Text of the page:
Candidates turn to negative messages for specific reasons: to pull ahead in a close race, to defend one's record, to try to come from behind.
Negative ads can be effective, the experts suggest, when they appear to be accurate portrayals of a candidate's weaknesses. And think about it: Who else but the opponent is going to flag a candidate's defects? So when advertising reveals a candidate's legitimate weaknesses, it can be useful to voters.
But an awful lot of ads tell only part of the story, which can - and should - leave voters wondering about their credibility. In the Bartlett-Adelson race, the negative ads of both sides had some facts behind them, but they didn't tell the whole story. Adelson voted against the bill in question because he knew it was unconstitutional to sentence a child molester to death, and also because he knew current law already allowed life-without-parole sentences for repeat child molesters. And Bartlett also had reasonable explanations for his actions involving toll increases and the other issues Adelson raised.
Ads that are misleading because they misrepresent facts or leave out salient facts can alienate voters, especially if the race becomes a name-calling, finger-pointing slug-fest. Research shows some voters will conclude all the candidates are lying scoundrels and will just stay home on election day.
In fact, according to one study, about six million voters sat out the contentious 1992 presidential race in which challenger Bill Clinton defeated incumbent President Bush because of the negativity. An analysis done by the University of Oklahoma's Political Communications Center found that about 65 percent of the ads in that contest were negative, compared with only 55 percent in the 1988 presidential campaign.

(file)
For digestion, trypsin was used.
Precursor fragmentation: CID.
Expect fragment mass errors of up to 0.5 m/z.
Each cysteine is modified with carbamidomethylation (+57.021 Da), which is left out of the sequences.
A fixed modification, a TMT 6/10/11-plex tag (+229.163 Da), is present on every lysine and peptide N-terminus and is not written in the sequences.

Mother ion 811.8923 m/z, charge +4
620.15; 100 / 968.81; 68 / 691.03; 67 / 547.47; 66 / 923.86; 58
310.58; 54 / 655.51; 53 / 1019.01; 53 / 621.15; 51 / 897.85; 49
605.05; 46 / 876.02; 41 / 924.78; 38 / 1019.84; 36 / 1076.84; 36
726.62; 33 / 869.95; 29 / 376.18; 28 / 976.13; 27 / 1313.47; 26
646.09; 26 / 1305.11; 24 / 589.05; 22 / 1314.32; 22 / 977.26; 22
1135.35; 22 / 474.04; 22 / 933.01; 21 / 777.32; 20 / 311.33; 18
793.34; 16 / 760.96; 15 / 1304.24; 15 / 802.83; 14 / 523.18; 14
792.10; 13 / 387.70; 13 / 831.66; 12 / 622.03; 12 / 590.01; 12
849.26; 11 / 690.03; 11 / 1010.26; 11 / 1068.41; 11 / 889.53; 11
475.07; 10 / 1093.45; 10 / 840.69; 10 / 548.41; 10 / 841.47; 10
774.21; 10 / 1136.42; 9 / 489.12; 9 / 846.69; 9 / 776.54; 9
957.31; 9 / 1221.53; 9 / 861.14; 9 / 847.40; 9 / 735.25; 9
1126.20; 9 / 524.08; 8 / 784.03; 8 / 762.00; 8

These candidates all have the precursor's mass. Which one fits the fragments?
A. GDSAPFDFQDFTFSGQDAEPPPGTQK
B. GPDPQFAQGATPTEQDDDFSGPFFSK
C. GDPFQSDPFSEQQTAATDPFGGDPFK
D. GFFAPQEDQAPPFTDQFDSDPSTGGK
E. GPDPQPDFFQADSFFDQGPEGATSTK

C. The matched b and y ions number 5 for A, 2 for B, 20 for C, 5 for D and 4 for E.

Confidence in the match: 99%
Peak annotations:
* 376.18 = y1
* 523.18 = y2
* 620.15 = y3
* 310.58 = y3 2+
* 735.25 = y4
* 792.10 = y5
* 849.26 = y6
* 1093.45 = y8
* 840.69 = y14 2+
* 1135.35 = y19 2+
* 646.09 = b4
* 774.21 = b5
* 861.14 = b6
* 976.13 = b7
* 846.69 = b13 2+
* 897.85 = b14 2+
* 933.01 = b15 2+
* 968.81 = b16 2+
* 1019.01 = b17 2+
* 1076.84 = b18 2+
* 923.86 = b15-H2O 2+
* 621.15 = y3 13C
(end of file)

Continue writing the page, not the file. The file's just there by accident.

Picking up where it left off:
And remember, a negative ad is negative only to those who have a different view. What's a lie or distortion to one camp is the absolute truth in another. So it doesn't seem fair to ask a candidate to refrain from bringing up his opponent's perceived weaknesses. And if a candidate does have some baggage that affects his or her fitness for office, voters certainly have a right to know that.
So what can we realistically ask of candidates? In a perfect world, their ads would be entirely credible, backed up by records and sources that are accessible to the average voter. Victims of attacks would be able to also provide proof of their defense.
But all that's probably too much to ask. In the end, voters will have to figure out how to better evaluate campaign rhetoric. Following media reports closely can help voters separate fact from fiction. Instincts also come in handy; sometimes if an ad just doesn't seem totally believable, there's a good chance it isn't.
Tuning out and staying home should not be options for patriotic Americans.
One political advertising expert once told me this, and I think it's as true as ever: "If we're not prepared to listen and evaluate, then we're giving up our right to take part in the political process."
Janet Pearson 918-581-8328